The United States President, Barrack Obama’s Africa’s policy as he nears the end of his two term presidency has been assessed in a commissioned work of the think tank, African Studies and Research Forum of Washington, DC.
The 374 page anthology of essays Assessing Barrack Obama’s Africa’s Policy published by the University Press of America, looks at his government’s foreign policy instruments towards Africa and how to strengthen and modify them beyond his administration .
Being reviewed and as one of the advocacy materials to influence the US State Department and the African Union, it examines some relationships as President Obama finally makes an official visit to Kenya, his father’ s country this week.
The work begins with themes of policy continuity and change, followed by those on military interventions, competition and perceived threats, crisis management, economic development and social policy operated in Africa but with some consequences for relations with the United States.
Edited by Abdul Karim Bangura, a professor of research methodology and political science at Howard University it has 17 public policy, economic development practitioners, international relations experts and other specialists as contributors.
The two lead frame-work chapters which set the parameters for assessment are: Continuity or Change in US Relations with Africa During the Obama Presidency by professor of history and the
experienced trial lawyer based in Alabama, Peter A. Dumbuya; and Race and the Great Expectations by the Ghanaian development practitioner and writer currently Research Associate at the African Studies Centre at the University of Oxford, Ivor Agyeman-Duah.
Dumbuya’s argument is that many of the 32 million African Americans were initially disappointed with what they expected of the Obama administration’s policy even in the US. But, they tend to forget that
“It is often the case that domestic policy informs its foreign policy. When Obama assumed the Presidency in January 2009, the worst recession since the Great Depression of the 1930s was triggered by a financial crisis on the Wall Street….” And that based on these realities of domestic difficulties, whatever foreign policy the Administration engaged in, centered on Iraq, Afghanistan, Pakistan, Iran, North Korea and China.
Mr. Agyeman-Duah in the second framework essay says that a lot of the optimism generated by Obama’s election was misplaced both by ways the US institutions work and also the patrimonial leadership Africans expected of him. By declaring a public holiday in Kenya when Americans went to work on the election day, was a hunting problem from the beginning, he argues.
He assesses further using W.E.B. Du Bois’s definition of black leadership that few including the leading black sociologist, William Julius Wilson who switched camp from Hilary Clinton’s to Obama’s, the historian and Obama’s friend, Henry Louis Gates Jr. at Harvard as well as the philosophers, Cornel West and Kwame Anthony Appiah of Princeton (who and others had previously constituted one of ‘black powers’ at Harvard at the time) could not fathom that historic dawn but knew this ‘black guy was different’.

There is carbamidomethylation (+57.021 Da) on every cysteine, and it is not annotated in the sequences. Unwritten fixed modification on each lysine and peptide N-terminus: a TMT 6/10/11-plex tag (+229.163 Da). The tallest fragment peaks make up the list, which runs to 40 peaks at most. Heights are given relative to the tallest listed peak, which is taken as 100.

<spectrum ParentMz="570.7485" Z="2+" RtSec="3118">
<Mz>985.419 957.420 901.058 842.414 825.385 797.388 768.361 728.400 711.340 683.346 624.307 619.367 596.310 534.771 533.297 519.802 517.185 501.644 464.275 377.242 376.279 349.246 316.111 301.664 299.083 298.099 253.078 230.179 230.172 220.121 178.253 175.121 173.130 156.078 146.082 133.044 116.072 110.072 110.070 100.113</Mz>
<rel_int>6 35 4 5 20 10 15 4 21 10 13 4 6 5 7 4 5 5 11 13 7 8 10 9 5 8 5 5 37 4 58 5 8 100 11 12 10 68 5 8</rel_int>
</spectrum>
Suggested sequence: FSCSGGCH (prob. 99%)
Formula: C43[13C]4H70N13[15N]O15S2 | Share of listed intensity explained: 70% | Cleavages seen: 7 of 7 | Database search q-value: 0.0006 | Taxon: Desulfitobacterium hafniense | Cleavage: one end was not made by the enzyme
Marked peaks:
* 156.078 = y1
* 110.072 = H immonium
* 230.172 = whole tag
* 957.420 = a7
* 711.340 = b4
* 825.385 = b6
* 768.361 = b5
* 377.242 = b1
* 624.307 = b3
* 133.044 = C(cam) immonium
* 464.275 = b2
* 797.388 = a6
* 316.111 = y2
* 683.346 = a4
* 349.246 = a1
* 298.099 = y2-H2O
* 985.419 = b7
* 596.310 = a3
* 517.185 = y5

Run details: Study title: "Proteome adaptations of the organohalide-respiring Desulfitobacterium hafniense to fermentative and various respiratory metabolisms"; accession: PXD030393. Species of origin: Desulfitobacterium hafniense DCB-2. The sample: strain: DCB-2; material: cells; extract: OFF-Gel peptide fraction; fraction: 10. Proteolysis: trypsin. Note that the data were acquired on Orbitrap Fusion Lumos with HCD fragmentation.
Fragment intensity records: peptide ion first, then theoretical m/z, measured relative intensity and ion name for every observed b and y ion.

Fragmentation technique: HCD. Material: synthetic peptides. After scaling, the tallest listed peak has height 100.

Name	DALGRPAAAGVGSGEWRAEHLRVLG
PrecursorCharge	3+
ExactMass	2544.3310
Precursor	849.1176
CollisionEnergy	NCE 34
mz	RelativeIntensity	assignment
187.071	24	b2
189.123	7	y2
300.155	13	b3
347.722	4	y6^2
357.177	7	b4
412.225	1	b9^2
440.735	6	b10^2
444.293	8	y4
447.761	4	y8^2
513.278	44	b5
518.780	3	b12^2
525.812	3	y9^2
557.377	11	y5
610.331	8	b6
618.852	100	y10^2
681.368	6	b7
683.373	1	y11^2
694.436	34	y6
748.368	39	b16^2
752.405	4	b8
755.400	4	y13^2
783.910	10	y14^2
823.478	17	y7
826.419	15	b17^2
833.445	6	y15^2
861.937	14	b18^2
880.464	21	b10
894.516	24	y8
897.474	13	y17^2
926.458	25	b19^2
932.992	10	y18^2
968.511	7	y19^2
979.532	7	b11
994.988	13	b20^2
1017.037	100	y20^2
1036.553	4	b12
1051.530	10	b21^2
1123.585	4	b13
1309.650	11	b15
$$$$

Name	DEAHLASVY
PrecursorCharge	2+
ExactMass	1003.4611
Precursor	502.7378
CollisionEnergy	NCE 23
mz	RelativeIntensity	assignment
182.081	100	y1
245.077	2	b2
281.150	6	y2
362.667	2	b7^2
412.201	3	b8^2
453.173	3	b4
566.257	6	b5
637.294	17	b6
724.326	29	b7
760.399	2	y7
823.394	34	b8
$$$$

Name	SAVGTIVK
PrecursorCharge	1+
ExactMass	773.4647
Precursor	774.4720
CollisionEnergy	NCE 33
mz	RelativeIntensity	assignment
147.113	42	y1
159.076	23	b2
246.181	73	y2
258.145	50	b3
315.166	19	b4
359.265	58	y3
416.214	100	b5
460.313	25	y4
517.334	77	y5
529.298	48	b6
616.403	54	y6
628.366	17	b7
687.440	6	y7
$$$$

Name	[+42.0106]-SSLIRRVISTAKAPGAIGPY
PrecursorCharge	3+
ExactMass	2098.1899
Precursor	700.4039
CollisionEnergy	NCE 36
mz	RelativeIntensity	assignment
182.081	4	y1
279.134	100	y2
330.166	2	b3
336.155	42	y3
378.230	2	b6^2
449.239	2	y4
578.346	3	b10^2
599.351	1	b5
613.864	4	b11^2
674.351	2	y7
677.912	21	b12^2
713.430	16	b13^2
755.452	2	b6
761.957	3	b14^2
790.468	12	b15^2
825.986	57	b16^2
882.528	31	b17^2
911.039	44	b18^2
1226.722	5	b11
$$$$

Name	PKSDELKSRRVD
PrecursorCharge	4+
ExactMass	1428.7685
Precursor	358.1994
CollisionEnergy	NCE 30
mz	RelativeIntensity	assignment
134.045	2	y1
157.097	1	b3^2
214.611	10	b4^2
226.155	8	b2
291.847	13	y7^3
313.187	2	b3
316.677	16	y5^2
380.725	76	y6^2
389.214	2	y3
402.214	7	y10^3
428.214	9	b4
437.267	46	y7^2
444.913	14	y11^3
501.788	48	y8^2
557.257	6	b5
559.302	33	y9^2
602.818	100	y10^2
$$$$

The fact that West who had joined the Obama campaign team dissociated himself on bitter ideological differences after victory showed the expected level of intellectual patrimony. Obama naturally had to depend on black electorate but at the same time conduct a non-racial campaign.
Agyeman-Duah also argues that Obama’s “Africa must have strong institutions” as rightly argued in his Accra speech assumed a rhetorical phase afterwards. Long before that speech in Benin, Ghana,
Nigeria and parts of Africa, pro-democracy leaders and activists from the 1980s were advocating and building strong institutions. Hundreds of them, he says, died and became martyrs of democratic causes and helped to establish the stronger electoral institutions on the continent today.
Benjamin Aciek Manchar’s essay on Kenyan Politics should be read by especially those interested in the stronger emergency of Kenya as East Africa’s biggest economy but also troubled by terrorism. Manchar has consulted for the government of South Sudan and is an expert on East Africa and the Great Lake Regions. He has been involved for years in public policy work and has had input on policy work on Kenya.
This policy book has apart from the frame-work chapters and country specific policies such as Obama’s Visits to and Speeches in Egypt and Ghana by Jack Mangala, War on Libya by J-P Afram Ifedi, War on Somali by Luqman M. Abdullah, The U.S. Strategy Towards Gender Violence in Africa: Women’s Justice and Empowerment Initiative by Ifunanya C. Nwokedi, also has critical essays such as by the editor Bangura on The Crisis in Cote’d Ivoire and Pro-Gay Policy.
Bangura uses comparative analysis on Bush’s and Obama’s policies urging continuity of some or many but reminding us that contrary to expectation, 9 months after assuming power and winning the Nobel Prize for Peace, Obama became aggressive and added 9 more wars to the 2 inherited from Bush: in Pakistan, Yemen, Somalia, Libya, Uganda, Mali etc.
In fact some of the contributors to this anthology had been part of a similar project, Assessing George W. Bush’s Africa Policy and Suggestions for Barrack Obama (2009).
Notwithstanding the themes and solid analysis with conflicting views, it adds to Obama’s now appreciable global standing, barring any ‘tragedy’ as one of America’s outstanding presidents.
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